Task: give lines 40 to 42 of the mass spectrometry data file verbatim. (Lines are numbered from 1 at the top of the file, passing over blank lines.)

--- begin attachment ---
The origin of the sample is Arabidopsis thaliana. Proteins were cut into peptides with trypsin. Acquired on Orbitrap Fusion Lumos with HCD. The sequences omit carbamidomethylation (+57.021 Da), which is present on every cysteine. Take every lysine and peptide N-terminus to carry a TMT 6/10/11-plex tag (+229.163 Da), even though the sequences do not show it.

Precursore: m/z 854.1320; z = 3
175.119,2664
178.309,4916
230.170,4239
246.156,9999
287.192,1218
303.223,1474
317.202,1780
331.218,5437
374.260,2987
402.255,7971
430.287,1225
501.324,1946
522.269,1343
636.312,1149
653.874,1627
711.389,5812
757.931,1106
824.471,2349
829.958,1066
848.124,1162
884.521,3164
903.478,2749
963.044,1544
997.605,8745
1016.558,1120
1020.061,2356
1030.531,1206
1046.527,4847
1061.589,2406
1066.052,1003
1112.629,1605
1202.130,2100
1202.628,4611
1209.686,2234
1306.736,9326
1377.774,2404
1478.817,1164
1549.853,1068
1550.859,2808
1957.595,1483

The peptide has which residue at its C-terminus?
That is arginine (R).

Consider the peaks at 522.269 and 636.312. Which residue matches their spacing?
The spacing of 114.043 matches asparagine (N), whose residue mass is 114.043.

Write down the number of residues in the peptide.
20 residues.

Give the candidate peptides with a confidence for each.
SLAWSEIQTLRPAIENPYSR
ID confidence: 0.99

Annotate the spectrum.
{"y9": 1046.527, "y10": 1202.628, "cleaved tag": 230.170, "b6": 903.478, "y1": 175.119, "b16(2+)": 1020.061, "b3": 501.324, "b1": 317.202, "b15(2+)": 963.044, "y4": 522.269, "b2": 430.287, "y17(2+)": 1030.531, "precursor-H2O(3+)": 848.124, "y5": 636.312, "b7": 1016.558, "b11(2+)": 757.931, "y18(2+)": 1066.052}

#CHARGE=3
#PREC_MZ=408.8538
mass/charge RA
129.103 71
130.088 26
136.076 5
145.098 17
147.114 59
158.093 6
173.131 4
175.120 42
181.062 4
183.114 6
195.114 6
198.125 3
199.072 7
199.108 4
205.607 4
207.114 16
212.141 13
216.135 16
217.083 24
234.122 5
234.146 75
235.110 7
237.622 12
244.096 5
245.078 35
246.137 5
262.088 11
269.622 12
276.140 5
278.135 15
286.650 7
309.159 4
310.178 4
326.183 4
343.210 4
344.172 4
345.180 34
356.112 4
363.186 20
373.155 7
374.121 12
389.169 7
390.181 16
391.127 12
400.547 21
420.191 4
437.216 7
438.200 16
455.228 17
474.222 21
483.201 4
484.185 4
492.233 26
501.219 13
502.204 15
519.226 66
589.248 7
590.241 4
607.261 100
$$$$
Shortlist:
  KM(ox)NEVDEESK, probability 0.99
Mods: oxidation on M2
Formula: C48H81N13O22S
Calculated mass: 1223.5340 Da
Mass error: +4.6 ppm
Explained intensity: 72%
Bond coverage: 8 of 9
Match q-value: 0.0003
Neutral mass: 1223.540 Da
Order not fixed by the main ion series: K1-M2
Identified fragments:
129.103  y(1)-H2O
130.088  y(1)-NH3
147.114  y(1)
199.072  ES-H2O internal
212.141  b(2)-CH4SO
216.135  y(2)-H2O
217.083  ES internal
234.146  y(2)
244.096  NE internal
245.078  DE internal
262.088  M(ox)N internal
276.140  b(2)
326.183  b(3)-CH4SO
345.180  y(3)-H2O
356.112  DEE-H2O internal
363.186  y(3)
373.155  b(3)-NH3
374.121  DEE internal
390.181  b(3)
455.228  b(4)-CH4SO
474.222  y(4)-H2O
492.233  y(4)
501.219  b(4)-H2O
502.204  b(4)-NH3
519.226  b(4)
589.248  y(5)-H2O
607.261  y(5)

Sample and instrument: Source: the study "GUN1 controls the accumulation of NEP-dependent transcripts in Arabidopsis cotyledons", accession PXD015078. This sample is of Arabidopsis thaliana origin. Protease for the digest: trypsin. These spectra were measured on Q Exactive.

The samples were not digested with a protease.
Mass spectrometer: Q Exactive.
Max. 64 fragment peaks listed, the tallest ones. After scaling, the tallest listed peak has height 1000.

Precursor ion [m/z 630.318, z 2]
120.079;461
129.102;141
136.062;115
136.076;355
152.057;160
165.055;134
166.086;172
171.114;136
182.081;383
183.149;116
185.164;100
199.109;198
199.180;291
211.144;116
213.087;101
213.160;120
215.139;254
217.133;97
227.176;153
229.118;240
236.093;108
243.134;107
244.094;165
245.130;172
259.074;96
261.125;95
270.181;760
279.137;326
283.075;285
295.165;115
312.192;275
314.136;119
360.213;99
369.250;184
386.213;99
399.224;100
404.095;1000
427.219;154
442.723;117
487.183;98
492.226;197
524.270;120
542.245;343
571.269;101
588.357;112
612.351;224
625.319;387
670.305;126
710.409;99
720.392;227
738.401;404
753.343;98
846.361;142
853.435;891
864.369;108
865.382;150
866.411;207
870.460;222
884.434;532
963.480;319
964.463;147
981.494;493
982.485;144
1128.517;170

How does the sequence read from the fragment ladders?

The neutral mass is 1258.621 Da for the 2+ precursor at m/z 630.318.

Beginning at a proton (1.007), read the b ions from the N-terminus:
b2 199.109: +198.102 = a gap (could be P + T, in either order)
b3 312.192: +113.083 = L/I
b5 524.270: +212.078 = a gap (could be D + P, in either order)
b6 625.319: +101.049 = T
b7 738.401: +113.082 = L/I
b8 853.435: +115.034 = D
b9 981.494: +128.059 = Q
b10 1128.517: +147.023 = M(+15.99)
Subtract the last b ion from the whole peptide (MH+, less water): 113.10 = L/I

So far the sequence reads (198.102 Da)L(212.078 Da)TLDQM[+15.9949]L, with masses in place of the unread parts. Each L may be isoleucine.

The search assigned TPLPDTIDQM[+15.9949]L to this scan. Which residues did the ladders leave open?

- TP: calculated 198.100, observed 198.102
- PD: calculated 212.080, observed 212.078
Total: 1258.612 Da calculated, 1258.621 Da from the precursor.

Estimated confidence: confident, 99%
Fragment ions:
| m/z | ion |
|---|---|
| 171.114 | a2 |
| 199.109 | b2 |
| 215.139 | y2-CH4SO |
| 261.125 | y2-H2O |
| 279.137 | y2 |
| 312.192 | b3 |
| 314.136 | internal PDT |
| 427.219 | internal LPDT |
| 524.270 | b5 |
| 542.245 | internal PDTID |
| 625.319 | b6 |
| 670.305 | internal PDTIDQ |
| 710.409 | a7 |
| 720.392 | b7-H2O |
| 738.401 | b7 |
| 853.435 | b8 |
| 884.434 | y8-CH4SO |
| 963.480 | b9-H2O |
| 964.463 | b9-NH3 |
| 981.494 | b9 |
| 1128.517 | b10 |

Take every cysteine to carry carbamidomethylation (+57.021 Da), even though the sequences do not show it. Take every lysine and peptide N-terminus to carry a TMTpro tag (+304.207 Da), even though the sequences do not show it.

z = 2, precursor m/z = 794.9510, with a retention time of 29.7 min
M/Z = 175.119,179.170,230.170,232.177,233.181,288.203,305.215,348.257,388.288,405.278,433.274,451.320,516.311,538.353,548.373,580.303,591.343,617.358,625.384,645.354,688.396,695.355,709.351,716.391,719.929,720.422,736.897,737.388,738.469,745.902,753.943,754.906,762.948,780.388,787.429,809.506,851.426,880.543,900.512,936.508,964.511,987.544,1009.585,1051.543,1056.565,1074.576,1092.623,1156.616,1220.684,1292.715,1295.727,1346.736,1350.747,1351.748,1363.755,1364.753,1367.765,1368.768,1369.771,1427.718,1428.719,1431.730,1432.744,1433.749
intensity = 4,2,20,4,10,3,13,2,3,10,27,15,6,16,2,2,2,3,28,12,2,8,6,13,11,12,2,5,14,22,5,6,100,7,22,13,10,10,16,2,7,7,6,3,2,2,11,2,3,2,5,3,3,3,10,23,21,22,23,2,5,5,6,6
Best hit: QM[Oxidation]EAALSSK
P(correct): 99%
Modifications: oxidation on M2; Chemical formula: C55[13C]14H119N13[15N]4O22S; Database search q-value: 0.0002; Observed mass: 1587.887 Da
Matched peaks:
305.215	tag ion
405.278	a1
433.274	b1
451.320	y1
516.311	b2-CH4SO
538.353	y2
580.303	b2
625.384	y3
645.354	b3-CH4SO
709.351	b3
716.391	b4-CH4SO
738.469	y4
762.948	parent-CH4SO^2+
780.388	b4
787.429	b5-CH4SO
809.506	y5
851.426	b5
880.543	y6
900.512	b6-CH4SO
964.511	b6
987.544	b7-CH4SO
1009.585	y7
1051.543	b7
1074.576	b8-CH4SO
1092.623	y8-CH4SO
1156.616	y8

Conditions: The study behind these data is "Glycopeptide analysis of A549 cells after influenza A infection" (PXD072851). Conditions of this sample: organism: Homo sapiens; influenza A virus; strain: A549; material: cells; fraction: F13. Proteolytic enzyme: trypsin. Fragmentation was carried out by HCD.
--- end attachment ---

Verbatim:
1549.853,1068
1550.859,2808
1957.595,1483